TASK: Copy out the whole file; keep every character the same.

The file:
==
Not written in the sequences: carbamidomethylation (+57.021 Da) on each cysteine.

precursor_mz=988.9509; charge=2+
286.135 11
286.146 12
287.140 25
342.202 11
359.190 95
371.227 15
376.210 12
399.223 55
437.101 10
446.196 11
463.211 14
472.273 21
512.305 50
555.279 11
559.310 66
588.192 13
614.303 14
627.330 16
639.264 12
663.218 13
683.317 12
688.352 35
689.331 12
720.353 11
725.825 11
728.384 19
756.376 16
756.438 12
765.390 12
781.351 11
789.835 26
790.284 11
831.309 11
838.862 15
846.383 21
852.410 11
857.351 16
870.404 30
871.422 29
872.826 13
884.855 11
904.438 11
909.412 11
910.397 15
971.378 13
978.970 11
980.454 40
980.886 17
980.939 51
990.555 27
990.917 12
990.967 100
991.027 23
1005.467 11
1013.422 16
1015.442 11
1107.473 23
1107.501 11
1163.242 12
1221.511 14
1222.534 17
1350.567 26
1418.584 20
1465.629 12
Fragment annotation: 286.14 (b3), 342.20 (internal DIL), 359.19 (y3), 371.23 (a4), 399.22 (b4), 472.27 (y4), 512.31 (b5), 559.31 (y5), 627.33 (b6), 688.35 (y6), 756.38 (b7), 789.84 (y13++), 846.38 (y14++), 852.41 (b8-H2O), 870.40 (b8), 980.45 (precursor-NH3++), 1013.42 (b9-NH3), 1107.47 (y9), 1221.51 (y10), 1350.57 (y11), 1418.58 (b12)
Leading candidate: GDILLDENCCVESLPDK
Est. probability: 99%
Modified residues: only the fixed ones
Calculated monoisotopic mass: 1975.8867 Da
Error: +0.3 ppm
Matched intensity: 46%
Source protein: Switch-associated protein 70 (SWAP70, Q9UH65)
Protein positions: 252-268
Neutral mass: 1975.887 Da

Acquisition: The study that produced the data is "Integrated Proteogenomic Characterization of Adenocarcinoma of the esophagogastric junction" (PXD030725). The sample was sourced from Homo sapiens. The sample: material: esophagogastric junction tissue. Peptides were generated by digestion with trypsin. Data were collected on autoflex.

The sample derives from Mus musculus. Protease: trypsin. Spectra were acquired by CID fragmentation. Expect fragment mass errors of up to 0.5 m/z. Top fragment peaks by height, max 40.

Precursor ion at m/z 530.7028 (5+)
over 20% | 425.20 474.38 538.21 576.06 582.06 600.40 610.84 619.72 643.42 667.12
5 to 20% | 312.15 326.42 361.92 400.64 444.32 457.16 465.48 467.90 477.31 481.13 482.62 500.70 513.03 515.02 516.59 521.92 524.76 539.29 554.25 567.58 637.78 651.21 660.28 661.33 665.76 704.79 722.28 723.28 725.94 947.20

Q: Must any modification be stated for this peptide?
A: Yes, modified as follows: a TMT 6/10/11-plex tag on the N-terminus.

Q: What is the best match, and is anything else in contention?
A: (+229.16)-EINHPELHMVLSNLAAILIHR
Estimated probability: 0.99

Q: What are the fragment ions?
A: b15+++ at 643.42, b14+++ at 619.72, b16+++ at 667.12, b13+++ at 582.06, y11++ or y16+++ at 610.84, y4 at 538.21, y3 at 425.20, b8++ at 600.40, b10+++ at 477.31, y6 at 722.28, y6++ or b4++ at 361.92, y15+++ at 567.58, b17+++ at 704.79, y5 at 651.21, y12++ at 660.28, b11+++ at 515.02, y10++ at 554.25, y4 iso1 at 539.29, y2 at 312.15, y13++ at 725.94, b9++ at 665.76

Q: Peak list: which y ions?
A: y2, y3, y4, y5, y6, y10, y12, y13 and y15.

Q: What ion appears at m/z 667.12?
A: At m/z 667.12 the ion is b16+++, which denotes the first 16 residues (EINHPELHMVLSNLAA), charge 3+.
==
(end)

Not written in the sequences: carbamidomethylation (+57.021 Da) on each cysteine.

precursor_mz=988.9509; charge=2+
286.135 11
286.146 12
287.140 25
342.202 11
359.190 95
371.227 15
376.210 12
399.223 55
437.101 10
446.196 11
463.211 14
472.273 21
512.305 50
555.279 11
559.310 66
588.192 13
614.303 14
627.330 16
639.264 12
663.218 13
683.317 12
688.352 35
689.331 12
720.353 11
725.825 11
728.384 19
756.376 16
756.438 12
765.390 12
781.351 11
789.835 26
790.284 11
831.309 11
838.862 15
846.383 21
852.410 11
857.351 16
870.404 30
871.422 29
872.826 13
884.855 11
904.438 11
909.412 11
910.397 15
971.378 13
978.970 11
980.454 40
980.886 17
980.939 51
990.555 27
990.917 12
990.967 100
991.027 23
1005.467 11
1013.422 16
1015.442 11
1107.473 23
1107.501 11
1163.242 12
1221.511 14
1222.534 17
1350.567 26
1418.584 20
1465.629 12
Fragment annotation: 286.14 (b3), 342.20 (internal DIL), 359.19 (y3), 371.23 (a4), 399.22 (b4), 472.27 (y4), 512.31 (b5), 559.31 (y5), 627.33 (b6), 688.35 (y6), 756.38 (b7), 789.84 (y13++), 846.38 (y14++), 852.41 (b8-H2O), 870.40 (b8), 980.45 (precursor-NH3++), 1013.42 (b9-NH3), 1107.47 (y9), 1221.51 (y10), 1350.57 (y11), 1418.58 (b12)
Leading candidate: GDILLDENCCVESLPDK
Est. probability: 99%
Modified residues: only the fixed ones
Calculated monoisotopic mass: 1975.8867 Da
Error: +0.3 ppm
Matched intensity: 46%
Source protein: Switch-associated protein 70 (SWAP70, Q9UH65)
Protein positions: 252-268
Neutral mass: 1975.887 Da

Acquisition: The study that produced the data is "Integrated Proteogenomic Characterization of Adenocarcinoma of the esophagogastric junction" (PXD030725). The sample was sourced from Homo sapiens. The sample: material: esophagogastric junction tissue. Peptides were generated by digestion with trypsin. Data were collected on autoflex.

The sample derives from Mus musculus. Protease: trypsin. Spectra were acquired by CID fragmentation. Expect fragment mass errors of up to 0.5 m/z. Top fragment peaks by height, max 40.

Precursor ion at m/z 530.7028 (5+)
over 20% | 425.20 474.38 538.21 576.06 582.06 600.40 610.84 619.72 643.42 667.12
5 to 20% | 312.15 326.42 361.92 400.64 444.32 457.16 465.48 467.90 477.31 481.13 482.62 500.70 513.03 515.02 516.59 521.92 524.76 539.29 554.25 567.58 637.78 651.21 660.28 661.33 665.76 704.79 722.28 723.28 725.94 947.20

Q: Must any modification be stated for this peptide?
A: Yes, modified as follows: a TMT 6/10/11-plex tag on the N-terminus.

Q: What is the best match, and is anything else in contention?
A: (+229.16)-EINHPELHMVLSNLAAILIHR
Estimated probability: 0.99

Q: What are the fragment ions?
A: b15+++ at 643.42, b14+++ at 619.72, b16+++ at 667.12, b13+++ at 582.06, y11++ or y16+++ at 610.84, y4 at 538.21, y3 at 425.20, b8++ at 600.40, b10+++ at 477.31, y6 at 722.28, y6++ or b4++ at 361.92, y15+++ at 567.58, b17+++ at 704.79, y5 at 651.21, y12++ at 660.28, b11+++ at 515.02, y10++ at 554.25, y4 iso1 at 539.29, y2 at 312.15, y13++ at 725.94, b9++ at 665.76

Q: Peak list: which y ions?
A: y2, y3, y4, y5, y6, y10, y12, y13 and y15.

Q: What ion appears at m/z 667.12?
A: At m/z 667.12 the ion is b16+++, which denotes the first 16 residues (EINHPELHMVLSNLAA), charge 3+.